Page last updated at 08:12 GMT, Friday, 5 June 2009 09:12 UK

Catching the New Cross killers

By Ben Ando
Crime correspondent, BBC News

Dano Sonnex (left) and Nigel Farmer
Both Sonnex and Farmer denied murdering the two students

At 22:11 BST on Sunday 29 June 2008, the fire brigade received a call from a member of the public reporting a fire in a flat at Sterling Gardens, New Cross.

When they arrived, firefighters found the flat ablaze and the front windows blown out. Once inside, they came across a scene of "unimaginable horror", which would cause revulsion and heartbreak on both sides of the English Channel.

There were two bodies - those of French students Gabriel Ferez and Laurent Bonomo - and both had been subjected to horrific violence.

Post-mortem examinations revealed they had been bound and stabbed repeatedly - between them almost 250 times. The fire was then started deliberately.

From the outset, there seemed to be two questions that needed answering: who would have cause to attack two well-liked students and why were such horrific levels of violence necessary?

Bungled burglary

Detectives hunting the killers immediately considered the options - were the students deliberately targeted by enemies in their own backgrounds, or were they simply the victims of random violence?

Friends described them as quiet and studious and popular. They had only been in London for a few weeks and it was clear they had nothing in their lifestyles to suggest a motive for the killings.

Investigations quickly revealed that their mobile phones and computer games were missing from the flat, and there had been withdrawals at cash machines in the area using their cards the morning after they were last seen alive.

It was beginning to look as though this was a burglary that had gone horribly wrong.

Nigel Farmer in the front office at Lewisham Police Station
Nigel Farmer gave himself up at Lewisham police station

A neighbour had seen a man leaving the flat just before the fire and provided enough information to create an artist's impression of the suspect.

It was this that would give police their big breakthrough.

In the early hours of Monday 7 July, a man walked into Lewisham police station in south London.

He told the desk clerk he wanted to speak to a detective and while he waited he told a young woman in the waiting area he was one of those wanted for two murders.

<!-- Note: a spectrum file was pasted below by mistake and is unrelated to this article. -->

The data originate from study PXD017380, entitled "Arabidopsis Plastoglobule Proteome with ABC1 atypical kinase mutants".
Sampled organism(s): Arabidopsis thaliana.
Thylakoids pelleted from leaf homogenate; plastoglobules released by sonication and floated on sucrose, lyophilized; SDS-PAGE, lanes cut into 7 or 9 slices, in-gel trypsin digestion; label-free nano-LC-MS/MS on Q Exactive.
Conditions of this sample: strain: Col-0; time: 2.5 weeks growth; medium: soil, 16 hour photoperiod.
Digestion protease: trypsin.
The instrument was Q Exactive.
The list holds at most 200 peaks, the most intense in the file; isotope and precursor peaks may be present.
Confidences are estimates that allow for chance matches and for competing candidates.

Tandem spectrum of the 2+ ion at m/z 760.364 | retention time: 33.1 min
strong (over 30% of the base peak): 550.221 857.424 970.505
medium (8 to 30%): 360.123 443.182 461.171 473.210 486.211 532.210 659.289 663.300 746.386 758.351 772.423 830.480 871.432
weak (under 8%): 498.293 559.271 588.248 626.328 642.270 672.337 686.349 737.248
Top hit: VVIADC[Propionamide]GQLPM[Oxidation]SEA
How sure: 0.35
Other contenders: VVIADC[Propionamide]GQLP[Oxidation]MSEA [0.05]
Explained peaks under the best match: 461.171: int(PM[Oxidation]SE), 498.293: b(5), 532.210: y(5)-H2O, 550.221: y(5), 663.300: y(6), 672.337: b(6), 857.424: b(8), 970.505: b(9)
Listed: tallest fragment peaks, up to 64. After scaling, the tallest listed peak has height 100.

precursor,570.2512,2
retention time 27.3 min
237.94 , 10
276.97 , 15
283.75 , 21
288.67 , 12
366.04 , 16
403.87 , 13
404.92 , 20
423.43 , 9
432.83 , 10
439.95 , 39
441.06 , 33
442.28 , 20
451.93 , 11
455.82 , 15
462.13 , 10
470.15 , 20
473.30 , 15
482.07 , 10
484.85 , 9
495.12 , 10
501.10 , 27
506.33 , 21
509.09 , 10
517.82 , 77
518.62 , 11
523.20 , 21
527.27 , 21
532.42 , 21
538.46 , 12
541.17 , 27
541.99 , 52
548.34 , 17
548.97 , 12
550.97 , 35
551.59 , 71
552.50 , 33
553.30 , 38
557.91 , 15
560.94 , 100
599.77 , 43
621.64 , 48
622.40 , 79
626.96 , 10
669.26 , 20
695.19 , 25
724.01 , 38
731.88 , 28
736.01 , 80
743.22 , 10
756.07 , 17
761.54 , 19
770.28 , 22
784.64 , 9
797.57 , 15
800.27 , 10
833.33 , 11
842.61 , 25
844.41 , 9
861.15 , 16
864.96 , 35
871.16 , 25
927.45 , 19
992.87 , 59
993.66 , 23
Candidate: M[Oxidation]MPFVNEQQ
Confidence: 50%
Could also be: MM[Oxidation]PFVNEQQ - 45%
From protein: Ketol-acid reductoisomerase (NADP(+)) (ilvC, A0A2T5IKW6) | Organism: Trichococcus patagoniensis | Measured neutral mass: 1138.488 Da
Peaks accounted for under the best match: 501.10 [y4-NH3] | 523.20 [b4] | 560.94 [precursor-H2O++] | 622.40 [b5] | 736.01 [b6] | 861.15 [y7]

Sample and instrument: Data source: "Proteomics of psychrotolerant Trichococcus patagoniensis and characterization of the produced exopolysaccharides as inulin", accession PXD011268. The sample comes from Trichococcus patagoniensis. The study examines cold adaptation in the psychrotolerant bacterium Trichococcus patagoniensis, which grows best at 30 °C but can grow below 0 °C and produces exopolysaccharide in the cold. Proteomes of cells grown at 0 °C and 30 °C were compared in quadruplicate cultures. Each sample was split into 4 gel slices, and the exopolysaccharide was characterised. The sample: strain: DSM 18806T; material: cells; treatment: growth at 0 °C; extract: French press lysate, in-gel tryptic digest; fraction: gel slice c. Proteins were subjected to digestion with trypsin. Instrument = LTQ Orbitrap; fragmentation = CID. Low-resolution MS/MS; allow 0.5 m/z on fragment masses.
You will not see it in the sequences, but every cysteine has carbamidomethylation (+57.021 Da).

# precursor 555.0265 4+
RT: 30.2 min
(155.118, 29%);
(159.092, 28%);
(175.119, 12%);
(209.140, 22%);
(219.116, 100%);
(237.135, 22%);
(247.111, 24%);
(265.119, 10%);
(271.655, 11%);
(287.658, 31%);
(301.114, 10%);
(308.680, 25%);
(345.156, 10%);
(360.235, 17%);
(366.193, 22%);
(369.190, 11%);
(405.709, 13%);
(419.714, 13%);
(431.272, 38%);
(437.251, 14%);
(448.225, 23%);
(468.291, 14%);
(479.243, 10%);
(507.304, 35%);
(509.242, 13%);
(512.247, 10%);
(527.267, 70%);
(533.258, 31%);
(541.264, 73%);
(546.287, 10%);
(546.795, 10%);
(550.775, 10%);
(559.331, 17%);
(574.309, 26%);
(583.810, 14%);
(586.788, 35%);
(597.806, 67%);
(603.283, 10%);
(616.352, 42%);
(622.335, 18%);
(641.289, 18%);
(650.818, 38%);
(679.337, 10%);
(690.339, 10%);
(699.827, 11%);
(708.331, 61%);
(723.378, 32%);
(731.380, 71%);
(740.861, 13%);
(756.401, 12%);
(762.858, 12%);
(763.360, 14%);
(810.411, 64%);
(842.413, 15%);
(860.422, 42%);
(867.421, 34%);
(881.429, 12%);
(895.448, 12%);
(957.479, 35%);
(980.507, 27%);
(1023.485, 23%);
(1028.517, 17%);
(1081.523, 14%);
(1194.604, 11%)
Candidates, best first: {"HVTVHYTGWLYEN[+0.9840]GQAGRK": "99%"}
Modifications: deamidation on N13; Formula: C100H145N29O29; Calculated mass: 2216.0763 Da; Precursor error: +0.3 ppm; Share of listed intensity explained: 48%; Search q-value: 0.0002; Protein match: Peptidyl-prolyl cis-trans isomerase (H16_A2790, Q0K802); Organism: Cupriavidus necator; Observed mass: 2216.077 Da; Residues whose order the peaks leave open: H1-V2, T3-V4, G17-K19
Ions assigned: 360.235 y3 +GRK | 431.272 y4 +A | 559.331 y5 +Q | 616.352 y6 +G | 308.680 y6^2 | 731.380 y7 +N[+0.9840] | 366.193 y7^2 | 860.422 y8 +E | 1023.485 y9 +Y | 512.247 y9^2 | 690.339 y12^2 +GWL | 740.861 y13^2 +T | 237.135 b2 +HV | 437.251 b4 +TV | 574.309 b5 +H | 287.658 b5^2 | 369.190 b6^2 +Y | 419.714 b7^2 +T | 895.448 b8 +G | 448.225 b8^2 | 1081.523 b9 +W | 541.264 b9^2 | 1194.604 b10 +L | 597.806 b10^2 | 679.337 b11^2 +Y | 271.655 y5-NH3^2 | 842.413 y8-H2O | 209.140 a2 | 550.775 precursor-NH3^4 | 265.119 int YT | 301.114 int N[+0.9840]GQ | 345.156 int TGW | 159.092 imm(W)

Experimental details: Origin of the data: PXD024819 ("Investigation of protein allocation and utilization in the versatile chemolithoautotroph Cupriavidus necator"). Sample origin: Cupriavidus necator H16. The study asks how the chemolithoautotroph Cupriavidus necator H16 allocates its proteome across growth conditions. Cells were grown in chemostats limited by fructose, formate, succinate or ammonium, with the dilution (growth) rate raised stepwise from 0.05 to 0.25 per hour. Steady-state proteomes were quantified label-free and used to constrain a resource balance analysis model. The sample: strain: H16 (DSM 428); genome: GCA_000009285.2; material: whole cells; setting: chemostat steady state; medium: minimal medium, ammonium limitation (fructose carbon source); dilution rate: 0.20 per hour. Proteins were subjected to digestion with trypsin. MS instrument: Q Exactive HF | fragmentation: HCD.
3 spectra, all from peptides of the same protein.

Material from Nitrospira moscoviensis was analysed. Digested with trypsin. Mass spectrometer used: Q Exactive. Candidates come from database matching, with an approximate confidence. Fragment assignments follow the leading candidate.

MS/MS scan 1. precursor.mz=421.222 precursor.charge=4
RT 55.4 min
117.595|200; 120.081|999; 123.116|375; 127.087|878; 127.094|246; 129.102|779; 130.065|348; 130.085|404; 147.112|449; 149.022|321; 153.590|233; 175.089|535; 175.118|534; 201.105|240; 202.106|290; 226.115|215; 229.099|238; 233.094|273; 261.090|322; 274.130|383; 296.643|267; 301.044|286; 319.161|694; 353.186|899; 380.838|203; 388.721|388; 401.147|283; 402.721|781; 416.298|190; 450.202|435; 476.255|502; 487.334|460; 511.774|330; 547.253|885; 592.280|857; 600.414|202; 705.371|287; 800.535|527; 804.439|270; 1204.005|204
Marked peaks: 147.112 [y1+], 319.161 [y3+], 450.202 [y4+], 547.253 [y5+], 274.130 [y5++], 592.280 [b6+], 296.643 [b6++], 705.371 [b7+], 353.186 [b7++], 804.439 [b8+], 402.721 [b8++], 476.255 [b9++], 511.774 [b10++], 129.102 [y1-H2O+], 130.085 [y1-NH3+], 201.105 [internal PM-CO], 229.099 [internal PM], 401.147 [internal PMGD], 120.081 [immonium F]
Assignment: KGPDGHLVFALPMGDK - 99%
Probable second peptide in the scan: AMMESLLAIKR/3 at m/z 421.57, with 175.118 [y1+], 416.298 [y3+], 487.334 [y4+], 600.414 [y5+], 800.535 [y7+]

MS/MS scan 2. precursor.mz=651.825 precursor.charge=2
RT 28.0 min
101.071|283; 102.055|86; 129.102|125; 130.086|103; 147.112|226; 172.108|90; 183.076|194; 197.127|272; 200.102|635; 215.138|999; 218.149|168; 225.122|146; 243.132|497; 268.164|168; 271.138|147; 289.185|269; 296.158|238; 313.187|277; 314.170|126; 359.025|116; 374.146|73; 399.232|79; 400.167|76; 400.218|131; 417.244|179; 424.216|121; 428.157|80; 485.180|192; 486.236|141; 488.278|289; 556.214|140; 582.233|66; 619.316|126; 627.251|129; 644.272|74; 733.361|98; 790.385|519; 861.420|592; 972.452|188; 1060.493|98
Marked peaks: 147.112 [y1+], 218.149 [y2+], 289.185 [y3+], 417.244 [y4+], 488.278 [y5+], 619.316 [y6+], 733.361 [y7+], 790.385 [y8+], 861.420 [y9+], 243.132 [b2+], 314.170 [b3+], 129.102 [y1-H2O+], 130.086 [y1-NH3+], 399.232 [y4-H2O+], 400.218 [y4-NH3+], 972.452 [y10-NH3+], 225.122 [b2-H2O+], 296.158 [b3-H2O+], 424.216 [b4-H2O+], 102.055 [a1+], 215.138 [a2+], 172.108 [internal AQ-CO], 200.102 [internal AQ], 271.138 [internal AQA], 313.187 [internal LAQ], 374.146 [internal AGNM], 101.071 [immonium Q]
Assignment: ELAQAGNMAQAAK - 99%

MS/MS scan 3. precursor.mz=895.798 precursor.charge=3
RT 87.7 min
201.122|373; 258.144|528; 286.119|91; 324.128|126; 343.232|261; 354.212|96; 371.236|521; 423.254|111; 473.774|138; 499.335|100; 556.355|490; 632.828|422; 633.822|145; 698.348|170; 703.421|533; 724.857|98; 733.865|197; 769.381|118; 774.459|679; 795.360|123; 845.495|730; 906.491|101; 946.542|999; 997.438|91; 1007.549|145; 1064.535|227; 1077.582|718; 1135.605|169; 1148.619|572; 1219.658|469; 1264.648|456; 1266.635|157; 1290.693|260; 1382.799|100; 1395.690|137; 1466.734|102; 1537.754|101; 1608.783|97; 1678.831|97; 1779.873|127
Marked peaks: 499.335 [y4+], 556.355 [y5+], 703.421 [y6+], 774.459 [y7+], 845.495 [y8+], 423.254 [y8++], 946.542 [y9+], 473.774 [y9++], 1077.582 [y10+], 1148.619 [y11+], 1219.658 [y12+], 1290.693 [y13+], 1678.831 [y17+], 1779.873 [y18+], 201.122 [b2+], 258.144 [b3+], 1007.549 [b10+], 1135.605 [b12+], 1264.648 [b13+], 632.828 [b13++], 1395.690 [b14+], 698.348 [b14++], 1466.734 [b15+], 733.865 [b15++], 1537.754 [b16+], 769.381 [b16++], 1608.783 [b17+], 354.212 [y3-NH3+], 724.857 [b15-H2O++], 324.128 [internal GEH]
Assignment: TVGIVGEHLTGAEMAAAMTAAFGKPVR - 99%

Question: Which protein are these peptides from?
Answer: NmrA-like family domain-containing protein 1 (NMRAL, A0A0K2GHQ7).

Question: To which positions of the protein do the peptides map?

He also applied cream to his hands and face, which appeared to be burned and blistered.

When arrested, the man gave his name as Nigel Farmer. He was taken to hospital and treated before being questioned. He said nothing, and was charged with the two murders.

'Bite his face off'

In the meantime, police had been studying CCTV images recovered from the New Cross area and eventually a key figure emerged - a figure that detectives believed could be Dano Sonnex.

Sonnex, 23, was a known violent offender who had spent just four months of his entire adult life outside prison. When arrested, he told one officer that he would "bite his face off."

By now, the painstaking forensic work was also yielding significant clues. Bloody fingerprints were found in the flat next to a palm print - the fingerprints were unclear, but the palm-print was a match for Sonnex.

The police also arrested a young woman called Fay Culyer, who was in a relationship with Sonnex's brother.

Gabriel Ferez and Laurent Bonomo
Students Gabriel Ferez and Laurent Bonomo were studious and well-liked

She told them that Nigel Farmer had called her boyfriend's mobile phone early on the morning of the murders, and that she had overheard him threaten to "cut off the hand" of someone he was with.

In court, 33-year-old Farmer told the jury he had been with Sonnex on the morning of the murders, but had then returned to the Sonnex family home where he had been staying.

Sonnex, he said, had come in later - covered in blood. Farmer did admit then going to the flat and starting the fire, but said he did so in the face of threats from Sonnex and his family.

Sonnex had another version of events. He claimed he had been at the flat with Farmer and that they had tied up the students and taken their cash cards.He said that when he returned to the property from a cash machine, Farmer had already killed them.

But the police had a different idea. Their case was that Farmer and Sonnex, together, were looking for places to burgle and had returned to the students' flat because a few days before they had managed to steal a laptop.

Then they both murdered them before making off with just a few belongings and less than £400 in cash.

Card mix-up

The final, bitter irony is that the students' horrible deaths may have been the result of a tragic blunder.

When he went to the cash machine, Sonnex was able to use Laurent Bonomo's cash card successfully.

Then he tried to use Gabriel Ferez's card, but it was retained. Detectives suspect that Sonnex believed Ferez was trying to trick him by giving him the wrong PIN code. He flew into a rage and returned to the flat with murder in mind.

But transaction records show that Sonnex had the correct PIN - he'd been able to read the card's balance first - but then when he re-entered it to withdraw cash he apparently got the digits wrong.

It was a mistake that Laurent Bonomo and Gabriel Ferez paid for with their lives.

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